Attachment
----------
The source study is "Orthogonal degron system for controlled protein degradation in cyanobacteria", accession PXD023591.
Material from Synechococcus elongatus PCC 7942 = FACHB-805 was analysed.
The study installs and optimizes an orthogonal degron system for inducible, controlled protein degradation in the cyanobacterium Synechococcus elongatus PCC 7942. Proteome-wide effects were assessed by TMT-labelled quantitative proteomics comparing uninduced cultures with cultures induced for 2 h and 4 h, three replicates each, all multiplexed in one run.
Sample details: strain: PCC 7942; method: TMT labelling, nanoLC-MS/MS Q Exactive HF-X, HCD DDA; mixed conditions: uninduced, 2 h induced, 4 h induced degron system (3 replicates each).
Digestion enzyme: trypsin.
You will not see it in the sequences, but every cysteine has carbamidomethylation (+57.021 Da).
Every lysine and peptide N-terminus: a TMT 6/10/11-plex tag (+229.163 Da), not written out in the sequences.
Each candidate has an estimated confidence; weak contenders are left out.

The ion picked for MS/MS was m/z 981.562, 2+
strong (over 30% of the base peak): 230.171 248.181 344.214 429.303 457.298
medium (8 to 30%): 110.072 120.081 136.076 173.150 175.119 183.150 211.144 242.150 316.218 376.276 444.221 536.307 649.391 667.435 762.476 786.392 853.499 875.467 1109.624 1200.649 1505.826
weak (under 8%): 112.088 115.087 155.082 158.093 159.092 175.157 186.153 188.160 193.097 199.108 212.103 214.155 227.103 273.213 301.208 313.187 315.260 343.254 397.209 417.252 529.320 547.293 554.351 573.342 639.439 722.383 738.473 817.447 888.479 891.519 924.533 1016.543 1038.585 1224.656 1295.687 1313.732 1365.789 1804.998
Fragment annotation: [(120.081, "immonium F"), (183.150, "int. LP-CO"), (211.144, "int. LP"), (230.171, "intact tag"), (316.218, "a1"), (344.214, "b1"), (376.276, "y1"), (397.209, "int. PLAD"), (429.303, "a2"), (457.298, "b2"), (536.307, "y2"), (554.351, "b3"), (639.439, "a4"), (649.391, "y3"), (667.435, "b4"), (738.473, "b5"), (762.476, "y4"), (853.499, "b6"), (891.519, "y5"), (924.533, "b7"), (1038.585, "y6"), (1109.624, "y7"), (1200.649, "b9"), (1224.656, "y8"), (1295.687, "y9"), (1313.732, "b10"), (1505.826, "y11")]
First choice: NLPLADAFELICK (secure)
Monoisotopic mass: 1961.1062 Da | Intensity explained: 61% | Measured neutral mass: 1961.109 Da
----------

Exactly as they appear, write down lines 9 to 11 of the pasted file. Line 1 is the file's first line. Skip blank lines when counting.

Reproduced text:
The ion picked for MS/MS was m/z 981.562, 2+
strong (over 30% of the base peak): 230.171 248.181 344.214 429.303 457.298
medium (8 to 30%): 110.072 120.081 136.076 173.150 175.119 183.150 211.144 242.150 316.218 376.276 444.221 536.307 649.391 667.435 762.476 786.392 853.499 875.467 1109.624 1200.649 1505.826